EGU21-5265
https://doi.org/10.5194/egusphere-egu21-5265
EGU General Assembly 2021
© Author(s) 2021. This work is distributed under
the Creative Commons Attribution 4.0 License.

Connectivity of floodplains in Germany – which floodplain extent is relevant?

Stephanie Natho
Stephanie Natho
  • University of Potsdam, Germany (natho@uni-potsdam.de)

Floodplains are transitional ecosystems, rich in biodiversity, endangered and adapted to inundation by floods. Flood magnitude, hydrologic connectivity and elevation define the extent of an active floodplain. In past centuries, active floodplains in Germany were reduced by up to 90% of their original size – in terms of the area that is statistically inundated at least once every 100 years. But, does this area reflect the area relevant for floodplain ecosystems and for evaluating their functioning and the services they provide? Analyzing two scenarios of Flood Hazard Maps (FHM), a German-wide comparison including 78 rivers was carried out to quantify the extent of floods with statistical occurrence intervals of 5 to 25 years, so-called ‘frequent floods’ (T-frequent), and intervals of 100 years, or ‘medium floods’ (T-medium), as well as selected characteristics. The comparison was carried out on the river (basin) level, and based on hydrological catchments. By additionally analyzing measured discharges of relevant gauges from the past 20 years, real inundation was quantified. As a result, even in exceptional wet years these ‘frequent floods’ occur for a few days per year or not at all. The extent of the two FHM scenarios differs for most areas: Only at 13% of gauging units was the T-frequent inundation extent similar to that of T-medium. Furthermore, within T-medium the land use of arable land doubles and that of urban areas more than doubles, showing how disconnected the T-medium floodplain is in many parts. On the other hand, 25% of grasslands are Natura 2000 meadows occurring within the borders of T-frequent but only 6% are Natura 2000 meadows outside these borders, indicating the effect of connectivity and thus inundation, making these habitats valuable in terms of biodiversity mainly in T-frequent. This study provides evidence that, especially for regulatory services like water purification, water retention and climate mitigation, T-frequent might be more suitable for consideration. With more frequent flooding, less intensively used areas are connected more often, holding back water, nutrients and sediments – in addition to comparatively more areas relevant for nature conservation. For flood protection and also as a refuge for flora and fauna and for connection of habitats, of course the extent of disastrous 100-yr floods are important.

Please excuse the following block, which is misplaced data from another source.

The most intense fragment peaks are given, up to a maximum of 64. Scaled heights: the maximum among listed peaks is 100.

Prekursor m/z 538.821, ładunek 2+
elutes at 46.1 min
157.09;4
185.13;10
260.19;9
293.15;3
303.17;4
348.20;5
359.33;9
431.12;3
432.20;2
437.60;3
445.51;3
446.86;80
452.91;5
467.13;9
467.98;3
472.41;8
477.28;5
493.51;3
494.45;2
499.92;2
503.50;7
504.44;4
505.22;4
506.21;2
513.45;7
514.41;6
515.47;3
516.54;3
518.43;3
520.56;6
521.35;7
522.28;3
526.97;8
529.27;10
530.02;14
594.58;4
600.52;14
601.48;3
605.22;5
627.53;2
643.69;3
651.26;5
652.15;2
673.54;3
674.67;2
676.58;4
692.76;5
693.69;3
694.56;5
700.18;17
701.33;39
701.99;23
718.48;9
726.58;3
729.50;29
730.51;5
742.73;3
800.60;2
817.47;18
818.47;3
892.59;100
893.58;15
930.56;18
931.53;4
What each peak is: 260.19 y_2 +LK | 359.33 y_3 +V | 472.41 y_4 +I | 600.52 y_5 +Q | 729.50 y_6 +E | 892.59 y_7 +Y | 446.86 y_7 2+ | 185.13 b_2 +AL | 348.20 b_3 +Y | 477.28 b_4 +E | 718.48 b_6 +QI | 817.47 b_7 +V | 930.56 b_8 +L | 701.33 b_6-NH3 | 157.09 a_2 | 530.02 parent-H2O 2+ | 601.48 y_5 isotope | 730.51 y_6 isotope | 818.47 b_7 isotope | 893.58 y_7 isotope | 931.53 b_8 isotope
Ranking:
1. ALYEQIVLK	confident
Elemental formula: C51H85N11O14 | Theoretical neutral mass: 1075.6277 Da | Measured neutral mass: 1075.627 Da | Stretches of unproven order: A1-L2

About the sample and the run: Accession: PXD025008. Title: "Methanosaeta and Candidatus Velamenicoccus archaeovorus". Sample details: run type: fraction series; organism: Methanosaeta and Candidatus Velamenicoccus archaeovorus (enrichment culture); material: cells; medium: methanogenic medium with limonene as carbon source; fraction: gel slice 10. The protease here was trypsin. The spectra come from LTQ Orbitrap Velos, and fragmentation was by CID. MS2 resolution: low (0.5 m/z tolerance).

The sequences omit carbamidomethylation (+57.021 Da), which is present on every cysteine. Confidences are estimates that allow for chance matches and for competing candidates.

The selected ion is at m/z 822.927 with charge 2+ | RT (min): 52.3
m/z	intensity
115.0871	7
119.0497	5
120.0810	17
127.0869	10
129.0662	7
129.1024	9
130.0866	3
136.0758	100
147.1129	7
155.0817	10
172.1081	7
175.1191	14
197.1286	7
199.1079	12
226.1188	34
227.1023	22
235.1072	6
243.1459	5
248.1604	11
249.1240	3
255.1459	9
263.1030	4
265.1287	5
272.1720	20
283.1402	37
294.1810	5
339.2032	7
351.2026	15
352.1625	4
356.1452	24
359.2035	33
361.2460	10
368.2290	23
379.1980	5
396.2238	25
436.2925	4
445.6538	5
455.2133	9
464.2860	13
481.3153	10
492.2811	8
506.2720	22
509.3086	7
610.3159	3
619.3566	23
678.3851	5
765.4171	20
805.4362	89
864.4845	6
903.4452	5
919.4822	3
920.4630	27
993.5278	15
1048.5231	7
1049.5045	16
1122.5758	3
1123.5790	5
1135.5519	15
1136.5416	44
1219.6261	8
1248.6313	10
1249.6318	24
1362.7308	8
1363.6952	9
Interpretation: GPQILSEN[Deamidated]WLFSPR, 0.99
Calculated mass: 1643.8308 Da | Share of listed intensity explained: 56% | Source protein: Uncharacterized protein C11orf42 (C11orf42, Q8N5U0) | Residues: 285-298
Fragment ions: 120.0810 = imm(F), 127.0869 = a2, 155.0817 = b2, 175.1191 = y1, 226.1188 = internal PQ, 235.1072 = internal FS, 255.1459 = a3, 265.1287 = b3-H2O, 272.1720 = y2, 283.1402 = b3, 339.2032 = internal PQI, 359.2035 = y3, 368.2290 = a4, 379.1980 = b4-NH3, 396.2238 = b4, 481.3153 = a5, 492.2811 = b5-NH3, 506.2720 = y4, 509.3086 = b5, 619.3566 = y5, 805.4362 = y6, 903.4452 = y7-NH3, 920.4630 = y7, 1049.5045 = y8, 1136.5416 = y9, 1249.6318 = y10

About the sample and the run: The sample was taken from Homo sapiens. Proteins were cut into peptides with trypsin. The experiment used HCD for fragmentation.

How to cite: Natho, S.: Connectivity of floodplains in Germany – which floodplain extent is relevant?, EGU General Assembly 2021, online, 19–30 Apr 2021, EGU21-5265, https://doi.org/10.5194/egusphere-egu21-5265, 2021.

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